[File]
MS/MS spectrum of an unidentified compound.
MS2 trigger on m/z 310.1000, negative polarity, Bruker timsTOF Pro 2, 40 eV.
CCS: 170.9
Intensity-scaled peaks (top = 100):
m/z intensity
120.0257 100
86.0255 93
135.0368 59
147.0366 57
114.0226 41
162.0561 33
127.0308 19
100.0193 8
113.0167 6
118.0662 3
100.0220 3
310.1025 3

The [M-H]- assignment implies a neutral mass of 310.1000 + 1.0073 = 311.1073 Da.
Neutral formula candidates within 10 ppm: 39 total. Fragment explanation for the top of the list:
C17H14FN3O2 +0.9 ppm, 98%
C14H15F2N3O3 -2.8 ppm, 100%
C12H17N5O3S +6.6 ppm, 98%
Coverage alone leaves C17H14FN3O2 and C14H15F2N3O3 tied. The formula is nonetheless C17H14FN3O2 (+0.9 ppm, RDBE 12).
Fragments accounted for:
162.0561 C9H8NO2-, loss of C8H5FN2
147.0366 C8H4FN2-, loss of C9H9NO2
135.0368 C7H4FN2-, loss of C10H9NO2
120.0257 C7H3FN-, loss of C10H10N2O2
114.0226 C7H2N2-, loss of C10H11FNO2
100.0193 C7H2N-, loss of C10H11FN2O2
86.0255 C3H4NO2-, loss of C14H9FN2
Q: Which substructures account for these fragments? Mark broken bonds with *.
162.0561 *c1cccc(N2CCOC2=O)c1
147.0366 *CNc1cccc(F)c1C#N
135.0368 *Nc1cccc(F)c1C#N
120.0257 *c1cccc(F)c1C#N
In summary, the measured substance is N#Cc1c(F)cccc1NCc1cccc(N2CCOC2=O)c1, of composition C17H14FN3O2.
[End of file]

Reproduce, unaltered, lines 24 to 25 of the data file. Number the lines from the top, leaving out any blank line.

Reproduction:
Fragments accounted for:
162.0561 C9H8NO2-, loss of C8H5FN2